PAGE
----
Suburban Noir Moves in Next Door
RT Book Reviews says the sub genres of Suburban Noir and Domestic Suspense have been percolating for a while, but the success of Gillian Flynn’s Gone Girl “shone the spotlight on some pretty dark spaces — and ignited a boom of discovery and rediscovery”. To find out more about its history, meaning, and trends, RT Book Reviews interviewed Megan Abbott (author of Dare Me), Sarah Weinman (Troubled Daughters, Twisted Wives), and me.
“Today I have Cathryn Grant visiting Traveling With T to chat about writing, psychological suspense and why we read fiction.
Read on for Cathryn’s guest post- and to see Cathryn’s witty Star Trek reference!”
–Guest post on Traveling With T
“Cathryn’s people start out glossy and perfect and are slowly deconstructed by the events in their lives; every step believable – if sometimes yell-at-the-page-dumb – with nothing coming out of the blue. Pay attention; with the odd exception, everything is significant.“
“Cathryn Grant writes suburban noir and introduces me to people with whom I have nothing in common but nevertheless gets me engaged with them within minutes.”
–Suzanne Conboy-Hill, Finding Fiction
“As you read through the novel, any doubt one may have had about suburbia being a good setting for a crime novel is replaced by the following question: how can so many writers have neglected such a promising setting for so long?!”
Part 2: “The threat of violence permeates the book to such an extent that there’s a good chance you will feel as paranoid as the characters.”
SARETT: You’ve written a good deal of flash fiction. What attracts you to the super-short form?
TJ: Which one of your novels or short stories makes you the most proud? Why?
CG: One that hasn’t yet been published … yet! – “I Was Young Once” … It received an honorable mention in the 2007 Zoetrope All-Story short fiction content. Joyce Carol Oates, one of my favorite writers, judged the contest that year. Knowing she enjoyed my story still gives me a thrill, almost 5 years later.
I had taken the story to my critique group and received a wide range of feedback. One person in the group gave it high praise and suggested not changing a word, but I re-wrote it based on the other responses, which were much less positive. My husband said I’d ruined it. I decided I agreed with him and submitted the original to the contest. That experience taught me a lot about being true to my voice.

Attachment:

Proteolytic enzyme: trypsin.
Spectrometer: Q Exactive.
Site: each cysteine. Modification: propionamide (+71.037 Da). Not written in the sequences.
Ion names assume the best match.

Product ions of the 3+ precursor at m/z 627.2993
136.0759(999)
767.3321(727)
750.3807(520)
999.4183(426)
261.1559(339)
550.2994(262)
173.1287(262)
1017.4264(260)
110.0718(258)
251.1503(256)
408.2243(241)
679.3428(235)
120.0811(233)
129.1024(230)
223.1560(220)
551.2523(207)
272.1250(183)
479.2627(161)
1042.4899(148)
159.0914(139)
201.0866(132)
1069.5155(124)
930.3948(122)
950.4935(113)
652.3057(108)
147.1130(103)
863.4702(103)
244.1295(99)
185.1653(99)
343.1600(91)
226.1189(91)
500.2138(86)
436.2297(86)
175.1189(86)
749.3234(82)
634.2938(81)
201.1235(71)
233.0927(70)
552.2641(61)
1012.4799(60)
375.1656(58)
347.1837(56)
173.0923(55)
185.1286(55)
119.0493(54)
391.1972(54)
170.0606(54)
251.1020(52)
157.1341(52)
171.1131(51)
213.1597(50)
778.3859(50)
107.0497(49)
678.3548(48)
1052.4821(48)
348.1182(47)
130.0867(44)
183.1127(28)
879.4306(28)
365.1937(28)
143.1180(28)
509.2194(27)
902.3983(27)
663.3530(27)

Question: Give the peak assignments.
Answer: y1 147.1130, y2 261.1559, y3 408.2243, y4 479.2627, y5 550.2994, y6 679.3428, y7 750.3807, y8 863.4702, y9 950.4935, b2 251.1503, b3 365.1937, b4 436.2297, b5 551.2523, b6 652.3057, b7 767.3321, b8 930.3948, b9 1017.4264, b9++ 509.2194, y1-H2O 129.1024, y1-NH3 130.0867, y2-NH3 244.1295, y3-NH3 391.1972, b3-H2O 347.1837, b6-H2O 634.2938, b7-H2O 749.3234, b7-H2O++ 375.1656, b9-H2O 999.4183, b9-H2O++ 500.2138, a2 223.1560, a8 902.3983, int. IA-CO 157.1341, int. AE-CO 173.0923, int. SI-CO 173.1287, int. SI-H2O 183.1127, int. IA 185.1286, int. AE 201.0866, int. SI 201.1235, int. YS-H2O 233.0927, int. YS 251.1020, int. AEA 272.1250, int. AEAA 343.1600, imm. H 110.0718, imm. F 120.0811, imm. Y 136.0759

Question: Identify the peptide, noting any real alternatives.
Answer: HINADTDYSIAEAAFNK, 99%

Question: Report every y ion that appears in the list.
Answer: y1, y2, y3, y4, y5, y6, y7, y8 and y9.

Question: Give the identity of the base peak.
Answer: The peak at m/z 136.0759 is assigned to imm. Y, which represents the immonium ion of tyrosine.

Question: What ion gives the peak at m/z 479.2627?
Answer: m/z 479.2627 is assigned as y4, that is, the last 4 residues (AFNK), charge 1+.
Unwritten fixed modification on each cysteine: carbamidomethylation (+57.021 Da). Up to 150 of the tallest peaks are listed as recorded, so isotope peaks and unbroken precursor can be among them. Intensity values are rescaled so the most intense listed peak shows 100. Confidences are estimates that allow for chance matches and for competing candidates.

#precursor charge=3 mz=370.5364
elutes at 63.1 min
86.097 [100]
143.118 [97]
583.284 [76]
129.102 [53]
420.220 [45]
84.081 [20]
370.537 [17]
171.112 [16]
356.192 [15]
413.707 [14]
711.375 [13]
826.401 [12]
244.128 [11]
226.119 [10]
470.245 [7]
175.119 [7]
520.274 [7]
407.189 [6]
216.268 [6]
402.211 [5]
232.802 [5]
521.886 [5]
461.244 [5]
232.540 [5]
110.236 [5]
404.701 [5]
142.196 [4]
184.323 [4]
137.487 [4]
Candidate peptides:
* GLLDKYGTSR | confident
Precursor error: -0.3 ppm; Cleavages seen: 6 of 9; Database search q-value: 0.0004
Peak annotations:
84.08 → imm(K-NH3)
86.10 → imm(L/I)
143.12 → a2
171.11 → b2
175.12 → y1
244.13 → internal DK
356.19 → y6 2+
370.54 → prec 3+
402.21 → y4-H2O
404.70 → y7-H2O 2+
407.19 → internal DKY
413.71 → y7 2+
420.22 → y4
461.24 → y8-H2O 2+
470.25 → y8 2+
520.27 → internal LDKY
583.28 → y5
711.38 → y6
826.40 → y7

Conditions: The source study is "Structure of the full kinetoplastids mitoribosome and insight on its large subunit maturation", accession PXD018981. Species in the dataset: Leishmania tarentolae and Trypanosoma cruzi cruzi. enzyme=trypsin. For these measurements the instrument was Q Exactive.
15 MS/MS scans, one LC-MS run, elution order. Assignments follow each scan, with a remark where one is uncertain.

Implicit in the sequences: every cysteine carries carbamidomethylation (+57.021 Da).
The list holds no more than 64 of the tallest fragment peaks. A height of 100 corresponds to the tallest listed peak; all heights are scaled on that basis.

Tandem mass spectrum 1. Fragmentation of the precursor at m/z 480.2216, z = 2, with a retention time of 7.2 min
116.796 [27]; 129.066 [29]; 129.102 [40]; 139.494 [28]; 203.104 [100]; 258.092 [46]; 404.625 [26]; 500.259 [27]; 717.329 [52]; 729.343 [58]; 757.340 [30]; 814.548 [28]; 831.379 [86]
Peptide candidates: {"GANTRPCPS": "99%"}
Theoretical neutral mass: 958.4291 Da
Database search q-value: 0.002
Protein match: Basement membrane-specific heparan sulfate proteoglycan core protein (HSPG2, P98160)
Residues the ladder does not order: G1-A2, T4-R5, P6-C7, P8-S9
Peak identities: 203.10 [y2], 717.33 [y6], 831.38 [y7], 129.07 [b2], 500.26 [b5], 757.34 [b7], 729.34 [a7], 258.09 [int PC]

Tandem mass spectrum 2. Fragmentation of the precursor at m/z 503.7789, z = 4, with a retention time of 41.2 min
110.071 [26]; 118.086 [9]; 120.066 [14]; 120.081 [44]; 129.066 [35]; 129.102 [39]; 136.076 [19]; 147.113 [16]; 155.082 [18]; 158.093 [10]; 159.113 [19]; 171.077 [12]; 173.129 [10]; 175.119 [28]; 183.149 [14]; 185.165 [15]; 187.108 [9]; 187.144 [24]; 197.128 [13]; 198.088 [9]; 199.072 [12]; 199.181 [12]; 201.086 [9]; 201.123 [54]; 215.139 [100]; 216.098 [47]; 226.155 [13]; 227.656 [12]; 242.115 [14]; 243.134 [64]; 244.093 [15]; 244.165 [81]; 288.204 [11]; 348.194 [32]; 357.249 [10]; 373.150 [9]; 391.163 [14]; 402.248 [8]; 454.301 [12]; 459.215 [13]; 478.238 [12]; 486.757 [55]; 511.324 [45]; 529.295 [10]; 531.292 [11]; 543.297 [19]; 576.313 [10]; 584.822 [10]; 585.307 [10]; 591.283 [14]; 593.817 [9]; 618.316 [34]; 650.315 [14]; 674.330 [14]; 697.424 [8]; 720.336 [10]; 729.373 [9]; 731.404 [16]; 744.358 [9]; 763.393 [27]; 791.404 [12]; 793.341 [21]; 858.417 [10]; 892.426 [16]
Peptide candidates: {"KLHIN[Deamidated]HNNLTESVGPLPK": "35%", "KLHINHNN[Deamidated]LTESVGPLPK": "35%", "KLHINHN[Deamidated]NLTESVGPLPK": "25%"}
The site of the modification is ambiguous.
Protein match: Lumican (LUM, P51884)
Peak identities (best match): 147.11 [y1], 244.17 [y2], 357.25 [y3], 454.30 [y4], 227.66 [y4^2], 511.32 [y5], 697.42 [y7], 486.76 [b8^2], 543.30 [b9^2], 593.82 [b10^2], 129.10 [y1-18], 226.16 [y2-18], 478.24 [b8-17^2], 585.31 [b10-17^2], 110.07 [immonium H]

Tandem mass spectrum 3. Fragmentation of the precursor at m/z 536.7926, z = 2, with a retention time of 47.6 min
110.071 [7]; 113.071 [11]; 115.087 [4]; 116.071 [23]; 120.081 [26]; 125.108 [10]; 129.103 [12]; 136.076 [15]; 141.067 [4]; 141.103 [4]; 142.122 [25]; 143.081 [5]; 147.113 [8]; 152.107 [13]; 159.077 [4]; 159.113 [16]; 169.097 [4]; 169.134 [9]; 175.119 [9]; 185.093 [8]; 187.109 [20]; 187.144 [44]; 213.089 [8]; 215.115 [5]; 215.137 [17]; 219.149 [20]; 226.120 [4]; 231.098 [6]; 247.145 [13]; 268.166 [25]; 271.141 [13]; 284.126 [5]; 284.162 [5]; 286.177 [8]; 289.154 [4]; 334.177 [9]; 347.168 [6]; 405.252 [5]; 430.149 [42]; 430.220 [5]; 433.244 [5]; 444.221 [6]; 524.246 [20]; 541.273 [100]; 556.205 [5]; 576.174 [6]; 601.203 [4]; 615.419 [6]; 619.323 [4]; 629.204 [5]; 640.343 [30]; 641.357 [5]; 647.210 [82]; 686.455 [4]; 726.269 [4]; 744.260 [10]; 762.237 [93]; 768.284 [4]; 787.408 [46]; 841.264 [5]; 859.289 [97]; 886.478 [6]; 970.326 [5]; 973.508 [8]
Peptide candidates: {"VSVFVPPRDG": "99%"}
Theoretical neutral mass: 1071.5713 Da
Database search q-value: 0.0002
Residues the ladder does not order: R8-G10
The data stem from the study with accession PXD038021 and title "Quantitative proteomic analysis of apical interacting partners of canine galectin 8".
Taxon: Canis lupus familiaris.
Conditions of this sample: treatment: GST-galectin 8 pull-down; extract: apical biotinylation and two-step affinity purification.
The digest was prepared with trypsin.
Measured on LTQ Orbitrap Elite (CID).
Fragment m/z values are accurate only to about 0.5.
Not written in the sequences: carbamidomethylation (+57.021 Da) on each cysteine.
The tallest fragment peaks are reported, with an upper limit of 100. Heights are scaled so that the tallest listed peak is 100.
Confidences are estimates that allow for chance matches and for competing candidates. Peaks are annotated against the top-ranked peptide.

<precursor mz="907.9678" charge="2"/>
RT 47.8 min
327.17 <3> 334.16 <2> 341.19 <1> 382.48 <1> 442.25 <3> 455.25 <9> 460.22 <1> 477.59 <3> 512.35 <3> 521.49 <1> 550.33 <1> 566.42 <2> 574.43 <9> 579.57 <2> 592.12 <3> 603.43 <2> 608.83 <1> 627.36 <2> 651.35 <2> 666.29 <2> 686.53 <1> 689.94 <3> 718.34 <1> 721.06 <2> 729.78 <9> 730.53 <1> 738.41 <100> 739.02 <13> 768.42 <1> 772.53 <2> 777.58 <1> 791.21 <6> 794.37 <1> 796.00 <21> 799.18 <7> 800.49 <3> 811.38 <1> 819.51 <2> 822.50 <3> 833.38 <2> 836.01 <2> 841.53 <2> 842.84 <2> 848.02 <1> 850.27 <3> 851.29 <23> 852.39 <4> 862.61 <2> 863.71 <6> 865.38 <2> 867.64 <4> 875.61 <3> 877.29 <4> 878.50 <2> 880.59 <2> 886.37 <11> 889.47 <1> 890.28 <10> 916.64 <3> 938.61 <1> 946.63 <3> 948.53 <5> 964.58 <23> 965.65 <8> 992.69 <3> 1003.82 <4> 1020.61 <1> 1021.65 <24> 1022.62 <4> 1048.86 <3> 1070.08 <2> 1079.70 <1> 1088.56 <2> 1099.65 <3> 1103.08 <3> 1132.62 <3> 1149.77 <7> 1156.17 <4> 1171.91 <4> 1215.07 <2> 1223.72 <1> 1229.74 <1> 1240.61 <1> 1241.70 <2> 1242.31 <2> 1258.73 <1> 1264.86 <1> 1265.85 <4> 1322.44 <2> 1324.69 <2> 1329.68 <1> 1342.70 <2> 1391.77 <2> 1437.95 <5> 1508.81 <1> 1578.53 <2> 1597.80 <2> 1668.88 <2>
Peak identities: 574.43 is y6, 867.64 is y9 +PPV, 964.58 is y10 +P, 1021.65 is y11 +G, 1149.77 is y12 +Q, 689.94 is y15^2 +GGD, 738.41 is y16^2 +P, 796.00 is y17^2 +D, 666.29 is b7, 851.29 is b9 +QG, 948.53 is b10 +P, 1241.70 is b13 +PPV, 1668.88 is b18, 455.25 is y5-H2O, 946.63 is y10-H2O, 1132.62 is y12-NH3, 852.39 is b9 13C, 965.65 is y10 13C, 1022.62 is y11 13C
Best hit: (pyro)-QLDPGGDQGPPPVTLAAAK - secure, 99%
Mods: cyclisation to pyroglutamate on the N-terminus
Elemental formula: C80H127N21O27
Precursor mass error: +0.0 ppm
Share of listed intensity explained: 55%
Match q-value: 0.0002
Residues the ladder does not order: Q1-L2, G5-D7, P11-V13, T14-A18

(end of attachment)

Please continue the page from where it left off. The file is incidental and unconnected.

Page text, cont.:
DS: The Madison Keith novellas have a supernatural element whilst your other work tends to be fairly grounded in reality – why the change?
CG: I write first drafts with just a brief character sketch or two and a few markers for where I’m headed because it’s so much fun to see what develops. Sometimes, that can be startling. In the middle of the first draft of the first novella, a pair of ghosts showed up. When I looked back at what I’d written so far, I saw that I had a good setup for the supernatural and hadn’t even been aware of it (consciously).
I struggled with it for a month or two, worried about confusing my “brand”. However, I’m very interested in philosophy, religion, attitudes about death and other things that lend themselves to the supernatural. In fact six or seven years ago, one of my short stories was rejected by Ellery Queen Mystery Magazine specifically because their readers weren’t interested in the supernatural. (You can listen to the podcast on my website – The Healer).
Since my fiction deals with the disconnect between characters’ internal worlds and what they reveal to others, taking that concept to an entity being seen/unseen seems to fit (at least in my mind). Like my novels and short stories, my novellas focus on the “why” behind the crime and are set in suburbia. There’s also a touch of dark humor, so I think Suburban Noir fits.
SCH: Demise is a story about friends whose relationships unravel to show the deep scars of personal trauma beneath a veneer of ‘soccer mom’ respectability. I found them convincing and awful, but somehow oddly able to evoke sympathy. How do you come by your characters? Is there an internal closet somewhere in which they sit, lifeless, waiting to be animated? Do they dash, fully formed onto your page without asking? Are they opportunistic encounters in supermarkets and cafes? Or do you have to construct them, watch how the pieces work together (or not), tweak out inconsistencies? Do they make you work for their living?
CG: I’m so glad to hear that you think the characters evoke sympathy. Beta readers really hammered me with feedback that my characters were “unlikeable”. Although I worked a long time incorporating that feedback, at the end of the day, I didn’t change them significantly because theirs was the story I wanted to tell.
SCH: I like that view. There are people in the real world that I don’t like much but that intrigue me. Why should fiction be any different? Or are we not supposed to truly represent the real world?
“People often leave behind the city life and take up residence on a quiet cul-de-sac in the suburbs. They expect to find the camaraderie of neighbors, and they brag about a low crime rate. But, under every silver lining there’s a dark side. And, maybe even a killer.”